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This is the post I'm talking about: http://www.1911forum.com/ubb/Forum11/HTML/000014.html
It is really good reading, there are so many things related to accuracy he touches there. I was thinking about the following: "Proper griping of the pistol is a very important aspect of shooting a pistol for consistent function and accuracy. One reason pistols are more difficult to shoot than rifles are because they are lighter. There is more movement under recoil; this is why a uniformed grip (shooting platform) is very important."
This is true for all pistols, but even more so for magnum revolvers. Most pistols don't fire very powerful rounds, and they transfer a "cushioned" recoil to the hands. The bullet has left the barrel before much recoil is felt and generally the grip is pretty high (closer to the bore line), diminishing the effects of torque.
On the other hand, magnum revolvers are more powerful, they don't cushion recoil well, and the grip is lower (further from the bore line) generating more torque on the hands. As a result, recoil and muzzle climb are more noticeable before the bullet leaves the barrel.
Take a look at any magnum revolver (the more powerful the better) and you'll see that the front sight is higher above the bore line than the rear sight. This is, if you are shooting at a target that is at the same level of your gun, the gun is actually pointing down when you align the sights.
For example, my 6.5" 44mag S&W revolver has the front sight about 0.035" higher above the bore line than the rear one, when zeroed at 100 yards firing a 240gr. bullet at 1250 fps. When I'm aligning the sights on a level range, it is pointing downward about 14 MOA (minutes of angle), wich translates to 14" low at 100 yards (imagine a laser beam through the bore line). Now, this load has a drop of about 12.7" at 100 yards, so if the gun is zeroed at this range the barrel is actually pointing 12.7 MOA upwards at the moment the bullet leaves the barrel. This means that at the moment of firing, while the bullet is still is the barrel, my hands are rotating up in an 26.7 MOA arc!!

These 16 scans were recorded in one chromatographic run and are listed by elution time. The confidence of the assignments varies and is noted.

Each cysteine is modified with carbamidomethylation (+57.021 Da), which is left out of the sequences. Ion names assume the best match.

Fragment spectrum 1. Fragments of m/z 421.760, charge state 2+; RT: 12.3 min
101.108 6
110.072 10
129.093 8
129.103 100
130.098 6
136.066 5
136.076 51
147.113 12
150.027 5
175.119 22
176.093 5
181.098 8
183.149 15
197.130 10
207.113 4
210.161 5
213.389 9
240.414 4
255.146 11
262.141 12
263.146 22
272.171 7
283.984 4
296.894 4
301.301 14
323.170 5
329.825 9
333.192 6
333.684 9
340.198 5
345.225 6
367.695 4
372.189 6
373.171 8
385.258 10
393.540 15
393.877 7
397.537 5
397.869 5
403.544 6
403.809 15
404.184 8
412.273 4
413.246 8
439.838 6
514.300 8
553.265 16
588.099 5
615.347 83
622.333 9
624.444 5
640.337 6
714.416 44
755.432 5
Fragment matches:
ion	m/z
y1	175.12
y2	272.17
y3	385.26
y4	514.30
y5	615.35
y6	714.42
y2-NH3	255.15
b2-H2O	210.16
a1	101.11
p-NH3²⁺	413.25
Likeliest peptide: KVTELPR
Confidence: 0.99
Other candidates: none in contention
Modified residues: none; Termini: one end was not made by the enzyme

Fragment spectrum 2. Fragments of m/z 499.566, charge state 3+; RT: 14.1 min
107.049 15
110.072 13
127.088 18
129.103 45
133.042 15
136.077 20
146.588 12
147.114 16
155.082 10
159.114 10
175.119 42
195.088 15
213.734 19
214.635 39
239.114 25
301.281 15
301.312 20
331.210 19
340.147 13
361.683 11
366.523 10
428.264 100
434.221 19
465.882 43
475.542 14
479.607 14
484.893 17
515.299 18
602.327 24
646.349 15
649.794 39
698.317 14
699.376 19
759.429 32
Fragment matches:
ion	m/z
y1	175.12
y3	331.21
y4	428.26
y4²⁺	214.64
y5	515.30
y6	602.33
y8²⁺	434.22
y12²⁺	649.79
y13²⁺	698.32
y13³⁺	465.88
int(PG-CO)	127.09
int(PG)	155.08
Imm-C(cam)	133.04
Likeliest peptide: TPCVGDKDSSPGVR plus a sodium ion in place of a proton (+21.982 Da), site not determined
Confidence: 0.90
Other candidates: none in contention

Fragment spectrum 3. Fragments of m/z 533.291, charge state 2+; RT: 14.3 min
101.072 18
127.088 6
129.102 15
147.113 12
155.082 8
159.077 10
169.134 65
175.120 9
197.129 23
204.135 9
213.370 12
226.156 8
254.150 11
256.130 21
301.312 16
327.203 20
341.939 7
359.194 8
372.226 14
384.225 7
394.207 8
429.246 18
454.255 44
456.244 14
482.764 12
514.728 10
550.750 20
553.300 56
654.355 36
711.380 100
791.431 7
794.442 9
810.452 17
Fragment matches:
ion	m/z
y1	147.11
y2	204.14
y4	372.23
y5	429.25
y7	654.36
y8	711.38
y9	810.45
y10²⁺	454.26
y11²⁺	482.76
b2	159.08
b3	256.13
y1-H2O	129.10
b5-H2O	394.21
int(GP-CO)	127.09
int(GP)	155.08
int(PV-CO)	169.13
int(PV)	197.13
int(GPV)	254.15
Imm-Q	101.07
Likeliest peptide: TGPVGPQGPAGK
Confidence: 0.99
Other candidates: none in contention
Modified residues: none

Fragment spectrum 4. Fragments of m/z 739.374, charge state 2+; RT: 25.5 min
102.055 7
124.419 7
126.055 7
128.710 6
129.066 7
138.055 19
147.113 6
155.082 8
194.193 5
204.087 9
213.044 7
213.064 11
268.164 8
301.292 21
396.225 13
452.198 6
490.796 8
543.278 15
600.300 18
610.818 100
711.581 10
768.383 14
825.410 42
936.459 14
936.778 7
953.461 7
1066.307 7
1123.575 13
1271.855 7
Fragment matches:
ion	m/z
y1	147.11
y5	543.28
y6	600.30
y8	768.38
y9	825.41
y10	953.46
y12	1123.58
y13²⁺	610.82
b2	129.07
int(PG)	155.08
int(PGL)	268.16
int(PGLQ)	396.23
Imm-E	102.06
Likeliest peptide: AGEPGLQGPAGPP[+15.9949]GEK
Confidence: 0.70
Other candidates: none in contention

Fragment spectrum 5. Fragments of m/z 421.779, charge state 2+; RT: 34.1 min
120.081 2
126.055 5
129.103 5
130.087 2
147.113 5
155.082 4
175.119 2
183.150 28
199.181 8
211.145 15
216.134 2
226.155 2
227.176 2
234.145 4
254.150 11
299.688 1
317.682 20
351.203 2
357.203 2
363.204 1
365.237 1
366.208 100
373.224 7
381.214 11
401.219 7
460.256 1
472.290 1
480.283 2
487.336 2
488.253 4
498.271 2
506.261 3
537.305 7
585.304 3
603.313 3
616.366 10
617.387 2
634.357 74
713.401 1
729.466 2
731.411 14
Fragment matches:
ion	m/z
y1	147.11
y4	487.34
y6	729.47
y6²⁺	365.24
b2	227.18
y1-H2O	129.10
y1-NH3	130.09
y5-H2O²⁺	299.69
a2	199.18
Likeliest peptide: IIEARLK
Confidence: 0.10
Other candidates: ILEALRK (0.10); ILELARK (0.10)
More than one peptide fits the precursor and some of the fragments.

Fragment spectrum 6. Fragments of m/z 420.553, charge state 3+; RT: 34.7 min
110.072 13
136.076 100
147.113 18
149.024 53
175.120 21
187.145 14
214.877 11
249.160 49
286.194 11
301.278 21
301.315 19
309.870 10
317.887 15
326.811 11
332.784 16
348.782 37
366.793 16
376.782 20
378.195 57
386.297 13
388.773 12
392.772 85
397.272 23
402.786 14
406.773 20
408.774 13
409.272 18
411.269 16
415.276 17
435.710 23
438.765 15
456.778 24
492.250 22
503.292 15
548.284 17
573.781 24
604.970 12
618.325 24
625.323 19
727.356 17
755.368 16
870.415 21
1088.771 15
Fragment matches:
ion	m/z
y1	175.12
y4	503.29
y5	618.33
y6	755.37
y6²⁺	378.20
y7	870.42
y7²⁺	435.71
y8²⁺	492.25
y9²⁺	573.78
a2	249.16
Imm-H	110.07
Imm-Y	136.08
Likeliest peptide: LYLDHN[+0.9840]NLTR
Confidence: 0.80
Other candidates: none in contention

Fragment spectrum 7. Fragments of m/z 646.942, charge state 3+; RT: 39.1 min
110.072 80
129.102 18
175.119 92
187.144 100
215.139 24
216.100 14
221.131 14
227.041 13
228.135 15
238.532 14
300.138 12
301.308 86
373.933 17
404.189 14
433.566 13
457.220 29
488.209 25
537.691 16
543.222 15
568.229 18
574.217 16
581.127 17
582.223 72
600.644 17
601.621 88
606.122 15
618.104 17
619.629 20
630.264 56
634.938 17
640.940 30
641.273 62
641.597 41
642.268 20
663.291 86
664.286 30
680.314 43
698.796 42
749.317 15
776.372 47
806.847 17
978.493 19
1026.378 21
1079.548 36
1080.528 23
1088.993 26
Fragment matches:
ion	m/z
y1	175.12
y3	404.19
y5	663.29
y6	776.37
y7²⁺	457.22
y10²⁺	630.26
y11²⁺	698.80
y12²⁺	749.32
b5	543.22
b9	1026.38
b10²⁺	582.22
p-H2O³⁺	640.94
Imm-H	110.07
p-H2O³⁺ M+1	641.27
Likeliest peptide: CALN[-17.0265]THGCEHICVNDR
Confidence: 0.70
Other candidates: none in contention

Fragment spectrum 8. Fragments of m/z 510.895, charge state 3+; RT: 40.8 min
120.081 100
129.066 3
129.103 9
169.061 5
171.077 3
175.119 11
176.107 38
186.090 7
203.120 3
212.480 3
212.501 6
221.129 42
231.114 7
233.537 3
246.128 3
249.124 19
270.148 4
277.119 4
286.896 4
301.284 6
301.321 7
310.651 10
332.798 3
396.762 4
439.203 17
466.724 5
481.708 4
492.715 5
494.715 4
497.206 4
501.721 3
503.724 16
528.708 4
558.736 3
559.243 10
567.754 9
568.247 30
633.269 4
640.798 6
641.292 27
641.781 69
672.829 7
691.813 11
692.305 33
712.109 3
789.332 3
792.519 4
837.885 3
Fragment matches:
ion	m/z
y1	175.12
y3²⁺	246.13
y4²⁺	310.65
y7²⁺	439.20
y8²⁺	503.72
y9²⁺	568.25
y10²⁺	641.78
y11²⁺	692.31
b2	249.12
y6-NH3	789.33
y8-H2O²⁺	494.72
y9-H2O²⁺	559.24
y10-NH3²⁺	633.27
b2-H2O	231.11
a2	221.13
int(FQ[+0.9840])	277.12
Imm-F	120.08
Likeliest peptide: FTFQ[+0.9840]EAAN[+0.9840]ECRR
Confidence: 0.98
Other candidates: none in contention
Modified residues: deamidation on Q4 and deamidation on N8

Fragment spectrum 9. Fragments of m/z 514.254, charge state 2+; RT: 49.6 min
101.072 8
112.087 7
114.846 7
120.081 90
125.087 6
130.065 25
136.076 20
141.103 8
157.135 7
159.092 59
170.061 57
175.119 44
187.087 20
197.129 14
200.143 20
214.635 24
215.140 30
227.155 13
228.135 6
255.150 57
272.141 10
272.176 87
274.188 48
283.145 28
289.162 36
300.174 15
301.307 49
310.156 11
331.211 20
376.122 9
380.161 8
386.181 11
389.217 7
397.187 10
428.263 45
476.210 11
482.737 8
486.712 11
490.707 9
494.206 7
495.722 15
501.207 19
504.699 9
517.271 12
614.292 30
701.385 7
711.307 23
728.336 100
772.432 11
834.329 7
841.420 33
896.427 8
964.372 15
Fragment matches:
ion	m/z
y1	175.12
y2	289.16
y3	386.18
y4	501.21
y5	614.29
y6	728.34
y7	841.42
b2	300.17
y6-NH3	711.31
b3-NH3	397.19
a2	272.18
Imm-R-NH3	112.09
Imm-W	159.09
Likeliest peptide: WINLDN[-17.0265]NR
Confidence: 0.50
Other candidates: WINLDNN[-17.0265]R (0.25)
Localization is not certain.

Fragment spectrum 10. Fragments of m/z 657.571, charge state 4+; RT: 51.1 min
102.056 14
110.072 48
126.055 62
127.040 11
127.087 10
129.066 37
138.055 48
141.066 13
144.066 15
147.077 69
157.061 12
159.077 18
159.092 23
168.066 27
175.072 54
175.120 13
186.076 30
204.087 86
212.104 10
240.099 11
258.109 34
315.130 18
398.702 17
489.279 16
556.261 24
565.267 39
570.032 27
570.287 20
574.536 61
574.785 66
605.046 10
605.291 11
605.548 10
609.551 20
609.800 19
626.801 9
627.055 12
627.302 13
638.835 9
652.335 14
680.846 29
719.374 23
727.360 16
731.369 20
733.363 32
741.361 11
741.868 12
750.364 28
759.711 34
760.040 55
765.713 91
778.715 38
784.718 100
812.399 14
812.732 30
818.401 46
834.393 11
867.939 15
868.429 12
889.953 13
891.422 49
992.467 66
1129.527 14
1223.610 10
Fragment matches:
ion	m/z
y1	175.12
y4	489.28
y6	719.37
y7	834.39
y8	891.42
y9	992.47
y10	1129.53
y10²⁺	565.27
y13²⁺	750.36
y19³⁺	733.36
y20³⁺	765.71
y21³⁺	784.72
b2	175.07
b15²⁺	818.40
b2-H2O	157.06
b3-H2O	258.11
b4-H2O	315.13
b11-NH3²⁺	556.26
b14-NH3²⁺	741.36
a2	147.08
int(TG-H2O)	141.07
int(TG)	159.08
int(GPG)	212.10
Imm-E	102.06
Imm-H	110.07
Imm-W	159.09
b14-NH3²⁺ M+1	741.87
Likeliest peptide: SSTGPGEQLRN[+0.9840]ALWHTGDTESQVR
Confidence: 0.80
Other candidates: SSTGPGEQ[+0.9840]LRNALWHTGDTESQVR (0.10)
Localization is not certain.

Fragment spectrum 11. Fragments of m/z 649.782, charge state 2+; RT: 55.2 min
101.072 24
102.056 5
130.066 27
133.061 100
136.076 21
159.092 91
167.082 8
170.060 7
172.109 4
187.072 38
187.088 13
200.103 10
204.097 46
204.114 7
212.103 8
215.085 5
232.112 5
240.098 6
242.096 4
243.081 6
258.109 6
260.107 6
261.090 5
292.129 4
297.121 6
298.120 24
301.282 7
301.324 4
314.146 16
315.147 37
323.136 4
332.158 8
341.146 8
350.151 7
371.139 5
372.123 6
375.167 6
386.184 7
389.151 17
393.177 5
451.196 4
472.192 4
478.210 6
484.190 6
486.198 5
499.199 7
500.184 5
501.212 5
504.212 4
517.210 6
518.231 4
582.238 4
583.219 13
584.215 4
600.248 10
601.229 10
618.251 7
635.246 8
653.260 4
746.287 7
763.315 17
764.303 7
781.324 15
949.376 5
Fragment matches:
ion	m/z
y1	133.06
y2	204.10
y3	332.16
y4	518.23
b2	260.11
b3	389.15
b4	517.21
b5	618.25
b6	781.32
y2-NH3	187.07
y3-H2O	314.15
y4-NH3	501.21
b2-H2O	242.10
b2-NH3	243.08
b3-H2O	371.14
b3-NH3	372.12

My grip has to be very consistent, and most probably somebody else griping the same gun differently (higher/lower, more or less grip force) will have a different point of impact.
 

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Originally posted by TiroFijo:
This is the post I'm talking about: http://www.1911forum.com/ubb/Forum11/HTML/000014.html
It is really good reading, there are so many things related to accuracy he touches there. I was thinking about the following: "Proper griping of the pistol is a very important aspect of shooting a pistol for consistent function and accuracy. One reason pistols are more difficult to shoot than rifles are because they are lighter. There is more movement under recoil; this is why a uniformed grip (shooting platform) is very important."
This is true for all pistols, but even more so for magnum revolvers. Most pistols don't fire very powerful rounds, and they transfer a "cushioned" recoil to the hands. The bullet has left the barrel before much recoil is felt and generally the grip is pretty high (closer to the bore line), diminishing the effects of torque.
On the other hand, magnum revolvers are more powerful, they don't cushion recoil well, and the grip is lower (further from the bore line) generating more torque on the hands. As a result, recoil and muzzle climb are more noticeable before the bullet leaves the barrel.
Take a look at any magnum revolver (the more powerful the better) and you'll see that the front sight is higher above the bore line than the rear sight. This is, if you are shooting at a target that is at the same level of your gun, the gun is actually pointing down when you align the sights.
Consistency can be a real challenge. Considering all the variables involved when a bullet is launched from a handgun, it still amazes me that we can hit anything with precision.The fact that we do on occasion , allows much satisfaction to a great pasttime,IMHO.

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cliff
 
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